Seaports play a key role in in the economic growth of a nation and neighbouring land-locked countries.
With the majority of global trade facilitated by sea, developing strong, well-functioning transport infrastructure that connects with the hinterland is a key element of growth for emerging regional markets.
Given the importance of the Port of Mombasa for international trade for Kenya and countries in East and Central Africa, efficiency and unified operations, cannot be taken for granted.
Development and management of ports is a major objective of economic development in many countries. As ownership and operations of seaports have traditionally been in the public sector, restructuring has often been a slow and frustrating process.
However, for Kenya, the new Kenya Transport and Logistics Network (KTLN) is meant to enhance efficiency and coordination by fortifying public-private sector dialogue and leveraging on the efficiencies and synergies of relevant state agencies.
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It is hoped that through KTLN, Kenya will achieve its strategic agenda of becoming a regional logistics hub. Additionally, the Lamu Port-South Sudan-Ethiopia-Transport corridor (LAPPSET) is expected to give Kenya an edge over other players in the region.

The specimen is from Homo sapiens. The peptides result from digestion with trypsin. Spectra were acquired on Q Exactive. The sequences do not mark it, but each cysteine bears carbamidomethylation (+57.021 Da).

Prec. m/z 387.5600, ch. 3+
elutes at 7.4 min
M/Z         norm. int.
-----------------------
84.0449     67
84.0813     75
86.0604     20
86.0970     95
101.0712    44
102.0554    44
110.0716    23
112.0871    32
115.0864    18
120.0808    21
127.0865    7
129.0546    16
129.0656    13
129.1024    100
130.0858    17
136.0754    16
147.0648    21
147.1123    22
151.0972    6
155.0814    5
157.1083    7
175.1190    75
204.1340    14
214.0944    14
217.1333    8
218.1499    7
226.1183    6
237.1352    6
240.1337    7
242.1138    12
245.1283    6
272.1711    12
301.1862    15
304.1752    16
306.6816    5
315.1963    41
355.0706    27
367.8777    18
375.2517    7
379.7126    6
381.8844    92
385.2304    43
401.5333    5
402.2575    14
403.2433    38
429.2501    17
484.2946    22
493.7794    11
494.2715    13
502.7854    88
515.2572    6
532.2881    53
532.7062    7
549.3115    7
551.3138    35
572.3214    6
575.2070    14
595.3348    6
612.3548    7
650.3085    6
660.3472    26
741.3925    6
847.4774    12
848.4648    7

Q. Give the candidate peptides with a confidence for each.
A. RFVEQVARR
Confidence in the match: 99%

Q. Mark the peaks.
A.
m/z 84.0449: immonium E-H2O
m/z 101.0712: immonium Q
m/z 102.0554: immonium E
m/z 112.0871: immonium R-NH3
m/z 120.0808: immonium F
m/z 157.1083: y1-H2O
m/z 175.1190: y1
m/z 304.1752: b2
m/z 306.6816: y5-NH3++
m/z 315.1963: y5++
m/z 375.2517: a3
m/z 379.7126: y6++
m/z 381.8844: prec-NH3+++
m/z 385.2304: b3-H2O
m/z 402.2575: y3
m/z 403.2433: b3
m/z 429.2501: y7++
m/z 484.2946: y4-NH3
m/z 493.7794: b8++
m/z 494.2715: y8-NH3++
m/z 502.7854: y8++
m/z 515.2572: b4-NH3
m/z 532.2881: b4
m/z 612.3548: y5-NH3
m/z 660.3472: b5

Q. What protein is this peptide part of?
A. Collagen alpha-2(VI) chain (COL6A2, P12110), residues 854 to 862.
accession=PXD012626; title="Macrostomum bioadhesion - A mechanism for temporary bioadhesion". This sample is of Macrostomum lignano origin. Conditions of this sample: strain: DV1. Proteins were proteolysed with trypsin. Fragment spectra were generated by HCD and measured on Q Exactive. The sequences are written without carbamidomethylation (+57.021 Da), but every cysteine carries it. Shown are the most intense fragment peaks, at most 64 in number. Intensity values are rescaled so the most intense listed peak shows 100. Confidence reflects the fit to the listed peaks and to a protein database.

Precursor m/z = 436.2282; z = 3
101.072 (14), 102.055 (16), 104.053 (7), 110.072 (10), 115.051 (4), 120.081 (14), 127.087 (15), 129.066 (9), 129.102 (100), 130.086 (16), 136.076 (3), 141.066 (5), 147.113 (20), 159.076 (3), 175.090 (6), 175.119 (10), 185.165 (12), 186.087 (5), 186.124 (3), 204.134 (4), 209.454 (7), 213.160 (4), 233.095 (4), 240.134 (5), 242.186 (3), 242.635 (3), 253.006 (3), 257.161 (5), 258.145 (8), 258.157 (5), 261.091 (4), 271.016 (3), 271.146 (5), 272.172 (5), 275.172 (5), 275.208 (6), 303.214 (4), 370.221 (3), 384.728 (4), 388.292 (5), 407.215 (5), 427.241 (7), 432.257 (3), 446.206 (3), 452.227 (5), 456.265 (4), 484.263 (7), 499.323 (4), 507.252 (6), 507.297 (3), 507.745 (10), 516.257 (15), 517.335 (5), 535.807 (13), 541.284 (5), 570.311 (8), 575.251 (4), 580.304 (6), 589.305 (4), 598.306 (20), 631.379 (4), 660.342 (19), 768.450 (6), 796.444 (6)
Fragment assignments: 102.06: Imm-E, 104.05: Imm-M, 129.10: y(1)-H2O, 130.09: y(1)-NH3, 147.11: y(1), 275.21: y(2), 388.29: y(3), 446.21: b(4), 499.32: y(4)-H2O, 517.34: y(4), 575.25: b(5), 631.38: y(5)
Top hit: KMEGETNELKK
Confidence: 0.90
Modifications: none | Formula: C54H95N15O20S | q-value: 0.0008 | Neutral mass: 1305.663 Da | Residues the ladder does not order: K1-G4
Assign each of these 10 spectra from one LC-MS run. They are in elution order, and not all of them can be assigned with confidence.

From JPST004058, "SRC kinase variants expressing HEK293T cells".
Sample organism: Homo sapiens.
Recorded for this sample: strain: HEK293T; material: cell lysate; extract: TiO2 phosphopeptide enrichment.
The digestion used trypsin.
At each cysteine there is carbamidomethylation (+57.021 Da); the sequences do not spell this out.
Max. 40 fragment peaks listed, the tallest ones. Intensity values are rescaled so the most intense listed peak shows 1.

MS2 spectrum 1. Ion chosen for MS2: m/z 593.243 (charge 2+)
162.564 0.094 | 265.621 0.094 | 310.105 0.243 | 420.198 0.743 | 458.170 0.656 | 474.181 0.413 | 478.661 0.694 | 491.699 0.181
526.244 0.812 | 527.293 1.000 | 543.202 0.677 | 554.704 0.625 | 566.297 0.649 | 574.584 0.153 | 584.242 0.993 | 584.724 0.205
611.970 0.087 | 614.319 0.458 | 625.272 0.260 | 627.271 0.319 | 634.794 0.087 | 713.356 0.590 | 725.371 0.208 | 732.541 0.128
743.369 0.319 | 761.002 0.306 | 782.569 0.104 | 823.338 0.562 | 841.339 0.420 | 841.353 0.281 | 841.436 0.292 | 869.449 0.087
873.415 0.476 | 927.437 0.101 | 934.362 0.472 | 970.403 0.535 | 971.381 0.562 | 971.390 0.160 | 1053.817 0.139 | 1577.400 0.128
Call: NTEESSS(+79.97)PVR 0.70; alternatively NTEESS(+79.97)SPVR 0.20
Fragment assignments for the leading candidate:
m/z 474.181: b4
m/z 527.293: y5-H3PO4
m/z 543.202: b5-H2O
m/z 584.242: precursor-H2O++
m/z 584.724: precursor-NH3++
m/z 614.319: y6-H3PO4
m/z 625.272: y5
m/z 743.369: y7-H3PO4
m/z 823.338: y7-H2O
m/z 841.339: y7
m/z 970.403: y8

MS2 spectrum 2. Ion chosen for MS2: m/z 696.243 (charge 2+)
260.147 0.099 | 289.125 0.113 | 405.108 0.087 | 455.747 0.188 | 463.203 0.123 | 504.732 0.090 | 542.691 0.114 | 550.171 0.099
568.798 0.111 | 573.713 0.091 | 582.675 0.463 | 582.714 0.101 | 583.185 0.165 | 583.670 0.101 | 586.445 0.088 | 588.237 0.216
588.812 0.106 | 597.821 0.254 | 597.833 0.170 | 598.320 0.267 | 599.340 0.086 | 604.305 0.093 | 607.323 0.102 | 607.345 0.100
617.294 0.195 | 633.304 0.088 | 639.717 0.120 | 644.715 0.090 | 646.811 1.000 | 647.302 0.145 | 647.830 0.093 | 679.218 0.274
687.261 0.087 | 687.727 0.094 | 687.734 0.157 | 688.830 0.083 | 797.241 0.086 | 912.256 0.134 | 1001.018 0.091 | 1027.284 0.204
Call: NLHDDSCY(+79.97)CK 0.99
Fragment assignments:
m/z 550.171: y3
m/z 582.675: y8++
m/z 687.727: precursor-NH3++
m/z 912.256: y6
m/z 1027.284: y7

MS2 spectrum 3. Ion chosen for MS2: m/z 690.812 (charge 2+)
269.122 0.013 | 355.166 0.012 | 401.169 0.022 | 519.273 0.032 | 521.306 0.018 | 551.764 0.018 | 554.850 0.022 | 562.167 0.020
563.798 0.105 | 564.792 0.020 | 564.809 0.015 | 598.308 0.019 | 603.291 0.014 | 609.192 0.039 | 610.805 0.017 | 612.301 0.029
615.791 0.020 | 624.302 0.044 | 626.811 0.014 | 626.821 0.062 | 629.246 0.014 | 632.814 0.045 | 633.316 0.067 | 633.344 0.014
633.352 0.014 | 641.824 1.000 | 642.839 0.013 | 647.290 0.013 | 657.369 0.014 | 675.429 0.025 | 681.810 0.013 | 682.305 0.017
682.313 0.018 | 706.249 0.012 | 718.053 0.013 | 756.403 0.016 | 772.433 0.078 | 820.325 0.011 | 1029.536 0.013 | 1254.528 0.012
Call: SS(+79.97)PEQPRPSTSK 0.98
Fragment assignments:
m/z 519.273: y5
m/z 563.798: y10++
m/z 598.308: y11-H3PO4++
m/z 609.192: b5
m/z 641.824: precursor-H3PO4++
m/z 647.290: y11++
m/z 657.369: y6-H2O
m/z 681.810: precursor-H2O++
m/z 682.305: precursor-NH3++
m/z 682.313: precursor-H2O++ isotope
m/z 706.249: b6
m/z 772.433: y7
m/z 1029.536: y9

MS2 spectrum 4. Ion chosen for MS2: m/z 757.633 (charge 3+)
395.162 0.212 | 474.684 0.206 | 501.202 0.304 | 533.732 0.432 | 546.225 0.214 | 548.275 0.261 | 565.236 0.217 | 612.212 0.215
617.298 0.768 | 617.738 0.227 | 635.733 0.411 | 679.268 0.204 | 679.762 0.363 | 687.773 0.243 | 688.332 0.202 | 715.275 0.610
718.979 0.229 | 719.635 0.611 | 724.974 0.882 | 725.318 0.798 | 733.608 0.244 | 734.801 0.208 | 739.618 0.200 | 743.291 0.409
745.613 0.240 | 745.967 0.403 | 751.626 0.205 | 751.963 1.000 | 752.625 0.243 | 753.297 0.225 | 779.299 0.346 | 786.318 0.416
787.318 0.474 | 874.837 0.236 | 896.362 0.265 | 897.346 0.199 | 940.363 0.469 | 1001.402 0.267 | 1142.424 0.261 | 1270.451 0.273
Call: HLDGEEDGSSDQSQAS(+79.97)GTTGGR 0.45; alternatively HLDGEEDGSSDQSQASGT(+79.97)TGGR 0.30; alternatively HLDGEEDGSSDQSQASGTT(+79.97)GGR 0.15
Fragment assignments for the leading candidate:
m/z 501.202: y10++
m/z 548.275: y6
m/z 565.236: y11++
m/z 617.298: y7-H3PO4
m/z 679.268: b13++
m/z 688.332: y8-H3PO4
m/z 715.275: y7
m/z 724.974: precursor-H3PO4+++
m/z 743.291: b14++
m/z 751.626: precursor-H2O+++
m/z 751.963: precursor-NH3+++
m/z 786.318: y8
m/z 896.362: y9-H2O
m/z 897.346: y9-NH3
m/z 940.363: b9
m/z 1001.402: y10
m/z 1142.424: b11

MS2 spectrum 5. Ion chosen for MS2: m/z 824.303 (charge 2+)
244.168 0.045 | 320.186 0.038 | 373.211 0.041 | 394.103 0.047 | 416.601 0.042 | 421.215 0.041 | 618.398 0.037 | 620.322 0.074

Without a doubt, efficient transport and trade facilitation require highly specialised managerial and operational skills as well as use of modern technologies.
Lately, the Port of Mombasa has reported improved efficiency that it attributed to construction of the second container terminal, improved cargo handling services and faster transfer of cargo via the standard gauge railway.
In 2019 alone, the port handled 1.425 million Twenty-Foot Equivalent Units (teus) representing a 7.3 per cent growth over the previous year.
The Port of Mombasa is projected to handle above 2.5 million teus by 2022 after the completion of the second container terminal, which is expected to increase the holding capacity by more than 950,000 teus.
Actually, rail freight demand between Naivasha and the Nairobi Inland Container Depots (ICD), and the Port of Mombasa has increased, with the operator hauling 264,696 containers between January and August this year.
Despite the growth, partnering with business operators remains critical, to ensure efficiency and sustainability of transport and trade not only in Kenya but the larger East and Central Africa region.
In the context of the Covid-19 pandemic, lower trade volumes and falling freight rates, governments have to increasingly seek partnerships with private sector players for strategic engagement in operating and maintaining port infrastructure and services.
However, all is not lost, the current construction, modernisation, and upgrading of our dry ports with associated rail and road networks will definitely facilitate the trucking of cargo between Mombasa to designated intermodal yards.
The movement of cargo from the designated intermodal destinations is an ideal platform for private sector players to ensure the efficiency and sustainability of transport and trade in order to leverage private sector capital with the aim of redefining how goods flow across the continent.
As we ponder over our Covid-19 recovery, and assume a new normal, this is an ideal time for all stakeholders in the transport and logistics industry to work together to bring about the growth we have always desired as a regional business hub.
-The writer is a communication consultant.